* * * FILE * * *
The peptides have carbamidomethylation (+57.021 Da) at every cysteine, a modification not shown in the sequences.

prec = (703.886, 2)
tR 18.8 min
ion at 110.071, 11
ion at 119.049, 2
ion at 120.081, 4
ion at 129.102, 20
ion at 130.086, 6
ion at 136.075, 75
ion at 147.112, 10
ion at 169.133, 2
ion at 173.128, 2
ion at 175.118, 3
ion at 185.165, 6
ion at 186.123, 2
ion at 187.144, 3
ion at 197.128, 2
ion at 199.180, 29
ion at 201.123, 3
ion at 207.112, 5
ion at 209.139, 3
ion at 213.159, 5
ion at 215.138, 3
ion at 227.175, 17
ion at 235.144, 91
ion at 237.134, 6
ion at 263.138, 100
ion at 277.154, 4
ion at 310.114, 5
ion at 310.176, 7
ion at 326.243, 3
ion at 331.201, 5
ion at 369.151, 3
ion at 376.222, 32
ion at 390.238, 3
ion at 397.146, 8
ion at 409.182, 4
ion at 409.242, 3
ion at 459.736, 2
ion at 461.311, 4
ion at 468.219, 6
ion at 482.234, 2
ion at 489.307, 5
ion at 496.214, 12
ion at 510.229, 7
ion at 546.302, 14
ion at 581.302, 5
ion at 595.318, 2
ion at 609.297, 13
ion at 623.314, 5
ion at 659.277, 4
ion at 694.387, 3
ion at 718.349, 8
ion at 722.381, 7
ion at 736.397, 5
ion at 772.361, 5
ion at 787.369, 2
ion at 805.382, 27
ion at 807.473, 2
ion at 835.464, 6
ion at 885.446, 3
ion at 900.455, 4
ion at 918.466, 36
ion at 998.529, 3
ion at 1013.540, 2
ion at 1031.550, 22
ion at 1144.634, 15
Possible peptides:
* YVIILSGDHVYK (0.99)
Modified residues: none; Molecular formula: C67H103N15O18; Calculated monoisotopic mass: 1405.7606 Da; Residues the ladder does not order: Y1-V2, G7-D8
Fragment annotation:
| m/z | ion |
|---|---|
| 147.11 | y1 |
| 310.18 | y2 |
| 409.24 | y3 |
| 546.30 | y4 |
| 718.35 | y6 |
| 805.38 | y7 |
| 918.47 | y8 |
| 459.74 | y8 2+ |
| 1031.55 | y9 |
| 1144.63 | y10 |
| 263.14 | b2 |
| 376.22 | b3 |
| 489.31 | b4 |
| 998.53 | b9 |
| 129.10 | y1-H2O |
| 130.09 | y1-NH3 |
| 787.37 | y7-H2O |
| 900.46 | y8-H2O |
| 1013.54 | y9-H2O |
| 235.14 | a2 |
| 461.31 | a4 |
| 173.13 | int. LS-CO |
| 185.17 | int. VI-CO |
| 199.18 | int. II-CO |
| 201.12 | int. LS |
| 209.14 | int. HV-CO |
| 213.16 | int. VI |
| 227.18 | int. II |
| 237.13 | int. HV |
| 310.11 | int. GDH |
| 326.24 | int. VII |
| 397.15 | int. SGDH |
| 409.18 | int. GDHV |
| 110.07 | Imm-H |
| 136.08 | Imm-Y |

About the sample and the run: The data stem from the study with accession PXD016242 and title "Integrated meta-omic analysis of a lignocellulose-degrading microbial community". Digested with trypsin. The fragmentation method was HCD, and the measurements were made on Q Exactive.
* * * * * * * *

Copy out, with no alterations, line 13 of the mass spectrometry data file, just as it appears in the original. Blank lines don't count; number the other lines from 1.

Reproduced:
ion at 175.118, 3